What was the most interesting data experience for you in 2021?
Justice Hub wishes everyone a very Happy New Year 2022! As we know, recent years have seen the trend of data being used as a means to engage with institutions of governance and justice. With the launch of the Justice Hub in February 2021, the platform has been able to initiate conversations around data, law and justice. Before diving into a new and fresh year, we are looking back at some of the interesting data experiences that the team behind Justice Hub has had in the year gone by and their expectations for the future.
Apoorv Anand, Data Strategist, CivicDataLab: “The core of the Justice Hub is our Community of data practitioners who are always curious about using data that leads to action. This was quite evident when during one of our date with data events with Prof. Rangin, the community identified the need of having good quality data for the Judges of the High Court and over the course of the next 3 months, we were able to onboard students from across the country who curated this data in our Summer of Data program. The entire experience of engaging with the community to identify a potential data gap to finding ways to fill those gaps and then making the data accessible and actionable summarises the role of Justice Hub.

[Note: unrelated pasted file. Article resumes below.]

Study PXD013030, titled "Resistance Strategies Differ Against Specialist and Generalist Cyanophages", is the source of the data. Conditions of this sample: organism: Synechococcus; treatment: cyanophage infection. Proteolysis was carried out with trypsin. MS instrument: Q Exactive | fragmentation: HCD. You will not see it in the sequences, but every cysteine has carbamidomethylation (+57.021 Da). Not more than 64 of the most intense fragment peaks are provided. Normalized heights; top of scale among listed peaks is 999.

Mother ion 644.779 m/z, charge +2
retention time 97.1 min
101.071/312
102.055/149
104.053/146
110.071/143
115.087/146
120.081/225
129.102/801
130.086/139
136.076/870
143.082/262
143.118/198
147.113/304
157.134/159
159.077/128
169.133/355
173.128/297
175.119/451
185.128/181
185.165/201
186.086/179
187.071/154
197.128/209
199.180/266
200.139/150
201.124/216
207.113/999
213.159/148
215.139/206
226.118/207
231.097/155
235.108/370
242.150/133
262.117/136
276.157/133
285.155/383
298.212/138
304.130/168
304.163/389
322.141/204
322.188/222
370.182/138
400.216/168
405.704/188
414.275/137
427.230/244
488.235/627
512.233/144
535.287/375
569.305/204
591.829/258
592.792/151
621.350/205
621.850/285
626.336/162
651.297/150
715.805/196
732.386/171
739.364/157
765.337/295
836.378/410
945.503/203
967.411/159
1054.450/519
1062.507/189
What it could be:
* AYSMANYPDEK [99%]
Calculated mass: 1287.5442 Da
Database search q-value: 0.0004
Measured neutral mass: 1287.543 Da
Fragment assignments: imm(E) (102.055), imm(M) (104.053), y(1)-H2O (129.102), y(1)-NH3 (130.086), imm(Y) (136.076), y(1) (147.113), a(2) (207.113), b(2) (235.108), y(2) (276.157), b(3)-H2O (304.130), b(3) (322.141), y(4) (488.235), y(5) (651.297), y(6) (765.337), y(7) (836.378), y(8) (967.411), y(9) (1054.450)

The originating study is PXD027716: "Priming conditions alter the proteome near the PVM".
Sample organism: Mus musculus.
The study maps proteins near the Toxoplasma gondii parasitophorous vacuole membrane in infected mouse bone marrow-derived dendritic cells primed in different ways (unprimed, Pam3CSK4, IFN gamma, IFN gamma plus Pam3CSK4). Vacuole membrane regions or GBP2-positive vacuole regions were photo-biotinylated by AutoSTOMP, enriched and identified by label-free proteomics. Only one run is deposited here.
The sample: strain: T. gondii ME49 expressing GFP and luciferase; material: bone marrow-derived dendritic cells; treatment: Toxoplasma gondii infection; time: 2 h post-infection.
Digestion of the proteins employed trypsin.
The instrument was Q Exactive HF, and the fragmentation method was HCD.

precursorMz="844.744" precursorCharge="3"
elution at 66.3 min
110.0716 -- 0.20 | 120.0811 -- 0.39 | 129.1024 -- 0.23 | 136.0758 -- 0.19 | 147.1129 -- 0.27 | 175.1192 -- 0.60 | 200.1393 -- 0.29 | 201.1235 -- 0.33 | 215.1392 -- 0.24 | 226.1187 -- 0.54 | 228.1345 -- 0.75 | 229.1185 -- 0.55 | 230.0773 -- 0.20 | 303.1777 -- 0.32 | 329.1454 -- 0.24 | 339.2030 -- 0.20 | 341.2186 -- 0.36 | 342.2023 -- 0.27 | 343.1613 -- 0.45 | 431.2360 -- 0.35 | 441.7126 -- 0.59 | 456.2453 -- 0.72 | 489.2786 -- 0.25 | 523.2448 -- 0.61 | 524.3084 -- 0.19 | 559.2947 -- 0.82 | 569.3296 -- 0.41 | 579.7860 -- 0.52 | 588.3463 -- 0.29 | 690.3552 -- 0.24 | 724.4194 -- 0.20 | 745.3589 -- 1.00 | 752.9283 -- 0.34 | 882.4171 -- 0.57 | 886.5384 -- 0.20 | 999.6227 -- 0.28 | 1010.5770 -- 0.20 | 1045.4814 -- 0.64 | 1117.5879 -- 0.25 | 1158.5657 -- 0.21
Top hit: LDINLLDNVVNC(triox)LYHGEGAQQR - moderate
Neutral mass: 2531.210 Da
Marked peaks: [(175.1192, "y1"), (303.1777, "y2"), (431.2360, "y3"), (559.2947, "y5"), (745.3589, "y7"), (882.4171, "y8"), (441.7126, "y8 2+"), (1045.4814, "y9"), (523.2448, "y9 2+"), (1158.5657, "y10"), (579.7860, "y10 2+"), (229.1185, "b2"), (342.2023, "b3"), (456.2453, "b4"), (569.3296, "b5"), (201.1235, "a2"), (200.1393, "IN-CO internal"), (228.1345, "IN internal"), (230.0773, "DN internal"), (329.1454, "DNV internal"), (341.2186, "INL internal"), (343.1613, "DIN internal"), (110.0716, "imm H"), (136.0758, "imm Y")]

Another interesting experience was our collaboration with HAQ-CRC, through which we were able to find our way through the eCourts data by studying almost 20K cases across 3 states and highlighting the challenges faced by the system in dealing with POCSO cases. (The report and datasets are available here.) Setting up fast-track courts sounds like a potential solution to the challenge of speedy justice, but in a diverse country such as ours rarely a one-size-fits-all approach works. We need good quality granular data that can help us pinpoint a few areas and design solutions that work as intended.”
Sachin Malhan, Co-founder, Agami: “For me, it was the discrepancy between the actual conviction rate in POCSO cases and the conviction rate that was mentioned in the Parliament, for example, in 2019, Delhi’s conviction rate is 18.79% whereas the Parliament has mentioned the same as to be 68.4%. We would have not been able to know this difference had HAQ and CDL, with some support from Agami, not built the dataset of POCSO cases, now on Justice Hub, and done such wondrous computations.
Further, in 2021, we became a part of the creation of the annotated data set to develop the automatic rhetorical role structuring model that was just rolled out as BUILDNyAI. Learned so much about developing high-quality legal training data for training AI. I believe that we are only just scratching the surface where it comes to unlocking the power of high-quality data sets in law and justice. I’m looking forward to more efforts to develop the fundamental high-quality data sets that will be used to train AI for Justice, surface critical interventions in important areas of the law, and overall create much greater transparency and accountability overall.”